August 16, 2012
How Journalists Think About Fair Use
Patricia Aufderheide, American University School of Communication, Peter A. Jaszi, American University College of Law, Katie Bieze, Center for Social Media, and Jan Lauren Boyles, American University, have published Copyright, Free Speech, and the Public's Right to Know: How Journalists Think About Fair Use.
This study explores the problems that journalists face in employing the doctrine of fair use under copyright in their work. Journalists are key actors in the public sphere, because they create and circulate information for public knowledge and deliberation on public affairs, and shape knowledge and therefore expectations about the wider culture. To the extent that journalists inhibit their own performance because of copyright concerns, they limit their ability to perform that public sphere function. The study results from longform, open-ended interviews with 80 journalists in a variety of subject areas and on a range of media platforms. It finds significant evidence of delays, decisions to limit coverage and failure to disseminate on the basis of insecurity and misinformation about fair use. Journalists made aware of this problem took action to shape a set of principles interpreting their fair use rights.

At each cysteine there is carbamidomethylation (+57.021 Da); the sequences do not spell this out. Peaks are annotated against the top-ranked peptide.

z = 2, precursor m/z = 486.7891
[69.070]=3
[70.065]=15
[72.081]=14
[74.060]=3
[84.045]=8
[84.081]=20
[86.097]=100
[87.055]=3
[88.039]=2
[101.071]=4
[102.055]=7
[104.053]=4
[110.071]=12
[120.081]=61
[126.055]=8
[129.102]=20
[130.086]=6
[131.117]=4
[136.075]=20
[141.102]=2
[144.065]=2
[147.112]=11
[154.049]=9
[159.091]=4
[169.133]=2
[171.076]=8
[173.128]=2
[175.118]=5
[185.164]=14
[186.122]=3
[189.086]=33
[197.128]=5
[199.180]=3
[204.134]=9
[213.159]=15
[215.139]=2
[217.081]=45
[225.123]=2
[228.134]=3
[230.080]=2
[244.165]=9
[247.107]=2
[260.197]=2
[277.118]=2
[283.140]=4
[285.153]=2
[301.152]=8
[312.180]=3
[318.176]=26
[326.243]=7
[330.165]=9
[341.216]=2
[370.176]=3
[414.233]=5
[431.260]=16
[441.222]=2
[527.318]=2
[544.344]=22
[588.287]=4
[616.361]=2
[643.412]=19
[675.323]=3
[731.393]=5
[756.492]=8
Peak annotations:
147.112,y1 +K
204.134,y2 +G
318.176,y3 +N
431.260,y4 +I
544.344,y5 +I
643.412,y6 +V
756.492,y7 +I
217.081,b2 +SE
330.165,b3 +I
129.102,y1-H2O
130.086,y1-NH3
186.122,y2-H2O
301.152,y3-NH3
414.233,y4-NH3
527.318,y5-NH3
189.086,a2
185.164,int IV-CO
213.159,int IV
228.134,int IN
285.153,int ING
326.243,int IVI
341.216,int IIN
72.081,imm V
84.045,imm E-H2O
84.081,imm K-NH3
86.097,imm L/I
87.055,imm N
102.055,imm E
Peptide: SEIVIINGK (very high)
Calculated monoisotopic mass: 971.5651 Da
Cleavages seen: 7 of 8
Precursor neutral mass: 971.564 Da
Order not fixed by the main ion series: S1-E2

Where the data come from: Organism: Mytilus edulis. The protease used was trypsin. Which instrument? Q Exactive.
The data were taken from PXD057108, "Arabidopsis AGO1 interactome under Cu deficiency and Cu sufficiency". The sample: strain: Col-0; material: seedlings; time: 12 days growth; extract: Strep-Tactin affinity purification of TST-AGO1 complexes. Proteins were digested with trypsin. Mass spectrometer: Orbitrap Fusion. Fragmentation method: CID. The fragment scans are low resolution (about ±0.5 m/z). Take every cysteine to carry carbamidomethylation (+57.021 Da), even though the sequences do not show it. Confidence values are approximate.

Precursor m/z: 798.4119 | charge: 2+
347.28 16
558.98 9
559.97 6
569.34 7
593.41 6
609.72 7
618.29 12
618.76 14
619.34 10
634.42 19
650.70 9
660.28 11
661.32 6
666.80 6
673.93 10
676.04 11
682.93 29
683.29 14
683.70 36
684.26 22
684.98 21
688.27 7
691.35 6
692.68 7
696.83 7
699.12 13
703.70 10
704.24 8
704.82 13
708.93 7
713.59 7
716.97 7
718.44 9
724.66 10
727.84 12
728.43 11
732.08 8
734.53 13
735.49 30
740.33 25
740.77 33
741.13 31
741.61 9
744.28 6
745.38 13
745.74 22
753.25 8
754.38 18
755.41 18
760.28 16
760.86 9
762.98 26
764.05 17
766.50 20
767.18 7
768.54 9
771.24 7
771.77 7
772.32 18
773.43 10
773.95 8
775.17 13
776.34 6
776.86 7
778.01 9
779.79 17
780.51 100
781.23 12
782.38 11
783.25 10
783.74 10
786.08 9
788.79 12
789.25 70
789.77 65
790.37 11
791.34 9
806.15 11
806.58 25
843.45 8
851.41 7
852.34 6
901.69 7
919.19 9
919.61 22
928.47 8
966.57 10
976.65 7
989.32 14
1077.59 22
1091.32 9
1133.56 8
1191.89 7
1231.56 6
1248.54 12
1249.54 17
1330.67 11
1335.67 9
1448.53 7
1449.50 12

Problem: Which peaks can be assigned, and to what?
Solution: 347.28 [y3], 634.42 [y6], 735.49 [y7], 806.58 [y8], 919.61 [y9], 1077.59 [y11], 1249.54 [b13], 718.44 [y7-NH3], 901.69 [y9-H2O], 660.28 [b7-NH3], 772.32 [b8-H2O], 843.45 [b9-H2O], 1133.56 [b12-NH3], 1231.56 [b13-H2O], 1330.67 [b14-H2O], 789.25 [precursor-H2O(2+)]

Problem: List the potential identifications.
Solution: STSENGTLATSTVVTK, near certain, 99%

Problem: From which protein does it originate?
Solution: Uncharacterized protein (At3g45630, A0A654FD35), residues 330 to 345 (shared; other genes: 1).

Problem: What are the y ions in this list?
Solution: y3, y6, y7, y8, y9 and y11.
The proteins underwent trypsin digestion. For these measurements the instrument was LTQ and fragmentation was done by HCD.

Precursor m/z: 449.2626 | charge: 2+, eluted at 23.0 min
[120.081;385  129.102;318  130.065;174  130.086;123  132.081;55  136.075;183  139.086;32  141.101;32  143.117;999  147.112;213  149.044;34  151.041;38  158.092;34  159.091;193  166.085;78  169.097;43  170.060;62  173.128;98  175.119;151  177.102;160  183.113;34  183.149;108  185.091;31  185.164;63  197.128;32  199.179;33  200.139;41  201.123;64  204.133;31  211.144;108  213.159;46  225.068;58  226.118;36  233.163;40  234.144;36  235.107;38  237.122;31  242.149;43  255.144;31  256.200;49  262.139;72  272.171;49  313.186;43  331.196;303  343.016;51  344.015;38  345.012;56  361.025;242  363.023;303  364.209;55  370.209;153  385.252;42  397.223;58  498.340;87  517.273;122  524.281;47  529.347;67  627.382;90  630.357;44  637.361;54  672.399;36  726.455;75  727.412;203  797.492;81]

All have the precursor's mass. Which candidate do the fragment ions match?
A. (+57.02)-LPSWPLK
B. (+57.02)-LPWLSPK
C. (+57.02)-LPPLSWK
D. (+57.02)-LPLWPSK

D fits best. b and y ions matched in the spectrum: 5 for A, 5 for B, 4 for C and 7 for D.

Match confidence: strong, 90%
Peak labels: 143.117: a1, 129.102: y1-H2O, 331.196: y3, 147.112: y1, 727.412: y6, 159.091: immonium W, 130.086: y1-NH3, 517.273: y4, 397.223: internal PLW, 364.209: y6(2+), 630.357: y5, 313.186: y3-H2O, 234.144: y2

Download the paper from SSRN at the link.
August 16, 2012 | Permalink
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